The nave was built in 1831 to the design of the architect Decimus Burton.
There are no arcades, the plaster rib-vault ceiling covering a wide and wide space unencumbered with pillars.
The church contains some nice stained glass windows, including this one over the south door of the Good Shepherd. The rest of the windows may be viewed by clicking here or on the image below.
The most easterly window in the north wall of the nave depicts St George and was given in memory of Samuel Bevington (d. 1896). It has fantastic rich colours and is by John Wimbolt, whose trademark is the black greyhound.
The north chapel also has nice windows, with a colourful window depicting St Nicholas, St Mary and St Martin of Tours (above them Joan of Arc on the left and St Edith of Kemsing on the right) in the east wall.
In the north wall there is a pair of lancets surmounted by a small circular window. The windows depict the Resurrection, the Baptism of Christ, the Ascension and the Temptation.
There is a triplet of lancet windows above the altar filled with glass by Kempe. The Kemp trademark of a Wheatsheaf is said to be unusually black in this instance - however I was unable to spot it! This glass was given to the church in 1905 by friends and parishioners in memory of Canon Burn-Murdoch, the first vicar.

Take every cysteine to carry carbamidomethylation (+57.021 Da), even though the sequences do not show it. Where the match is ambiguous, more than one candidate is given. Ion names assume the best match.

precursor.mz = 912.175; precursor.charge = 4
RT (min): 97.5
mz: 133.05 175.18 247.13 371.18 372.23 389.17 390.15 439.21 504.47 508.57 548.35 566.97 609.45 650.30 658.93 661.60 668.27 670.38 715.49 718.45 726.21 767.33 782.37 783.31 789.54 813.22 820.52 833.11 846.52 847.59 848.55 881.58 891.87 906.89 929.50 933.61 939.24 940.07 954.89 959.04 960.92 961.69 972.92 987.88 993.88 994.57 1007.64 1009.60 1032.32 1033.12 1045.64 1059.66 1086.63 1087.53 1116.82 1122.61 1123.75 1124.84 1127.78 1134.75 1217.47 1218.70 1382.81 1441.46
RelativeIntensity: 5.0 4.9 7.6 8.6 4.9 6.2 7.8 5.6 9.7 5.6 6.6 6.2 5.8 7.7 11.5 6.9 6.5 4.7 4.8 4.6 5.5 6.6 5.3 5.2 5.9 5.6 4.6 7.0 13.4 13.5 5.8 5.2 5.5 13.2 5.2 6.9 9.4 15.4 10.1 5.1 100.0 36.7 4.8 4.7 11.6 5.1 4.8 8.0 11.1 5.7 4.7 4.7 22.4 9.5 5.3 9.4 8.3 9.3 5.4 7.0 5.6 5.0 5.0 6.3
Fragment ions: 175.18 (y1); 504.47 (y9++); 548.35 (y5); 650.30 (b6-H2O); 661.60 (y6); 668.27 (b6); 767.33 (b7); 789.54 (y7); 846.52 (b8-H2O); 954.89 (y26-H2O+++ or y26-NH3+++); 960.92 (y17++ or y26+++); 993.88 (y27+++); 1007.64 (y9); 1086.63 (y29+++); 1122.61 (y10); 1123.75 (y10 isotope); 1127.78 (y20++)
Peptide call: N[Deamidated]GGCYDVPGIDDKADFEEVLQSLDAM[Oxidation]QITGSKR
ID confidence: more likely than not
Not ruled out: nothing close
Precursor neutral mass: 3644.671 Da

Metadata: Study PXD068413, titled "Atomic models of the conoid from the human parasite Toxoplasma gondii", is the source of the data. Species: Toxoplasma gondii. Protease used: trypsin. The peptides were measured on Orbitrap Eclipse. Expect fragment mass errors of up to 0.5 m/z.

The south wall of the chancel has a single lancet depicting the nativity.
The chancel and Sanctuary were added in 1882 in what the church guide describes as Early English style (but is actually exuberant Victorian gothic, the lancet windows being the main Early English echo) designed by Sir Arthur Blomfield.
A closer look at the reredos - apologies for the slight blurring. The central panel depicting Christ in Majesty is an Italian glass mosaic by Salviati, a gift to the church from Canon Burn-Murdoch. The gold background had at one time been painted blue, however many hours of patient work by members of the congregation has restored it to its original condition. The two panels showing angels are tiled and were added during the incumbency of Canon Bell.
And an even closer view of one of the panels.
The northern wall of the chancel is decorated with tiles depicting Old Testament prophets.
Here is a view looking back towards the west door and the gallery containing the pipe organ.
The font - a rather pleasing design - especially the faces over each of the supporting columns.
A final view of the interior of this interesting building.
Back outside, here is a view of the building from the south which is largely obscured by yew bushes.
A final view along the south elevation (behind the bushes!). Notice how the south porch obstructs one of the windows - surely an afterthought?
Our thanks to the nice ladies who made us welcome. It was very gratifying to be able to view a church that is normally kept locked.
Visitors to this album since June 2003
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